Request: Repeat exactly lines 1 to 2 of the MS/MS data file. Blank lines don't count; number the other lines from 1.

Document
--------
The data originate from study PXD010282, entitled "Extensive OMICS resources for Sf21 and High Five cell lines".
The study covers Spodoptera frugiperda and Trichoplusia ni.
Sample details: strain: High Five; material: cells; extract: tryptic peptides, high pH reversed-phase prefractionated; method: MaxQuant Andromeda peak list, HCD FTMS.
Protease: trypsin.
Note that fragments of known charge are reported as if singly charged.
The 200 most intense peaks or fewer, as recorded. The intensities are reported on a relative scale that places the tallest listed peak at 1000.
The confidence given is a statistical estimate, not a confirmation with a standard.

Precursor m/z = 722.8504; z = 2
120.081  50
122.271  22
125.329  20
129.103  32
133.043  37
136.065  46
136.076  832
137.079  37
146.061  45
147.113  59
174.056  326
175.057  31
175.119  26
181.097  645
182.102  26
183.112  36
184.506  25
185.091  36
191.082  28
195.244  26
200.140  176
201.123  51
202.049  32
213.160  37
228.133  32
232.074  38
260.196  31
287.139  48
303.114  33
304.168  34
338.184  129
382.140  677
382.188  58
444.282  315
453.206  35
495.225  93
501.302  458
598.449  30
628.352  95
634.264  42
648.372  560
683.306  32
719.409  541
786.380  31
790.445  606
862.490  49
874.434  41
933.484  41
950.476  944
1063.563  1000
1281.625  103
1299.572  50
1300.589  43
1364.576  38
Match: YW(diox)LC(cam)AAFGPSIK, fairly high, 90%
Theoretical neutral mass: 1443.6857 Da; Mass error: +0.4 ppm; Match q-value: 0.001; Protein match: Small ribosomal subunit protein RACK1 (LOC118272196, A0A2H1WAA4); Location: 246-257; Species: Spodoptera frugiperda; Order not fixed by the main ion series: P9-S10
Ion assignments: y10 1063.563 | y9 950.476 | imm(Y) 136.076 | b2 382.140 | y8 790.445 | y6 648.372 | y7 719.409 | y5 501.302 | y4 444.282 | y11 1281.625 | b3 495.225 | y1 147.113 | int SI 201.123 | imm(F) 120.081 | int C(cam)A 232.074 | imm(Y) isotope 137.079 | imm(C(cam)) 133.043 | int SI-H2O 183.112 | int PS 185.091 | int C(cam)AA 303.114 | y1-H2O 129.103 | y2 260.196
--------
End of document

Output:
The data originate from study PXD010282, entitled "Extensive OMICS resources for Sf21 and High Five cell lines".
The study covers Spodoptera frugiperda and Trichoplusia ni.